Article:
It does work for me, though. It’s my personal favorite of the first wave of “Marvel universe” movies, even if I grudgingly admit that other films are more well-rounded. But I love the character and the concept so much I can’t be so objective. More importantly for these purposes, I love the sheer gumption with which director Kenneth Branagh tackles the material: the extent to which the movie works as well as it does is mostly due to Branagh’s wholehearted commitment to the more out-there concepts of the comic book. Branagh’s Asgard is an amazingly realized version of the legendary Jack Kirby’s ideas. I could stare at it all day.

Also, there’s some fun fighting.

1) Asgardians vs Frost Giants

The Fighters:

  • Thor, prince of Asgard and god of thunder. Cocky and eager for battle. Played with gusto by Chris Thorsworth Hemsworth.
    • Armed with: Mjolnir, his mystical hammer. Made of supernatural uru metal (stated in the film to be “forged in the heart of a dying star”). Short, blunt and ridiculously powerful. It also has a leather strap on the end of the handle so he can swing it around even more dangerously. He can also use it control certain weather effects (notably lightning) and fly. Although he can’t completely control it remotely, it flies automatically to his hand when he mentally summons it, so it’s also very useful as a throwing weapon. It’s awesome.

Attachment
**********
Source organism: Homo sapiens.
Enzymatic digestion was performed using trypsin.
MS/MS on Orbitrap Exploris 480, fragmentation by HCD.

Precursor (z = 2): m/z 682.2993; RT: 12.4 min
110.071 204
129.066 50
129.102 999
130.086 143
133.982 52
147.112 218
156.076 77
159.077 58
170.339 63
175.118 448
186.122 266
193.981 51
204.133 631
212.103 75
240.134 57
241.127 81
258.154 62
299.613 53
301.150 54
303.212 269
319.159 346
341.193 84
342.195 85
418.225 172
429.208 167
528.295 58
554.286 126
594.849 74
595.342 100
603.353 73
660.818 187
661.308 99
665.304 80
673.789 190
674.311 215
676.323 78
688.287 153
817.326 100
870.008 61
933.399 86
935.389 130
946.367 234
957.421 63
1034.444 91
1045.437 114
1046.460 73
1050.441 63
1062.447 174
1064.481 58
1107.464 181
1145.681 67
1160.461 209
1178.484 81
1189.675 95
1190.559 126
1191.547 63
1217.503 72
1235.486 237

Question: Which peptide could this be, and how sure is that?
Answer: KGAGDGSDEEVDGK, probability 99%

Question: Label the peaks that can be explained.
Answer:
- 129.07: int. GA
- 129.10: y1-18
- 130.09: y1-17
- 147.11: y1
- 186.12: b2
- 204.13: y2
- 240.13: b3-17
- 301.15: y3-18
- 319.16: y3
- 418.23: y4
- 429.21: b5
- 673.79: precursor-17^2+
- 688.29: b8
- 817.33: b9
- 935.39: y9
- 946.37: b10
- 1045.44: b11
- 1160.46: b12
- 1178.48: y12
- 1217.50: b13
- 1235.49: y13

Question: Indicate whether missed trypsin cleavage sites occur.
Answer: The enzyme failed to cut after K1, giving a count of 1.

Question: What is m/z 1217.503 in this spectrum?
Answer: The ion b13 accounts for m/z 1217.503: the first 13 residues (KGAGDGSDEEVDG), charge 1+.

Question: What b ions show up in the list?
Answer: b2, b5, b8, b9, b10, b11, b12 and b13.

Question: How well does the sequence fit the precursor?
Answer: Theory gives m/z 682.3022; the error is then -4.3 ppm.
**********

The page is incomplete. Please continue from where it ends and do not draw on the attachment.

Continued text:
• Loki, younger prince of Asgard and trickster god. Though he’s the mischievous one, here he plays the voice of reason and tries to restrain his brother. Played by Tom Hiddleston, who is one of the movie’s secret weapons (even more so in The Avengers).
    • Armed with: Loki goes for magic and misdirection rather than traditional weapons. He uses the same attack repeatedly here and it’s kind of tough to tell if he’s throwing actual daggers or just magical energy bursts that are shaped like daggers.
  • Sif, a ferocious warrior woman. In the comics she’s Thor’s off/on girlfriend, but that’s wisely ditched here, as is almost all of Thor’s mortal identity. Played by Jaimie Alexander.
    • Armed with: two swords that attach into one long double-bladed staff, and a small shield.
  • Fandral the Dashing, a blonde rogue-ish type (hint’s in the name). Played by Joshua Dallas.
    • Armed with: a kind of rapier/cutlass that suits his style.
  • Hogun the Grim, a no-nonsense warrior. Played by Tadanobu Asano. He’s fine in the small role, even if I miss the mustachioed Mongol look of the comic Hogun (which, okay, maybe would have looked kind of offensive on-screen).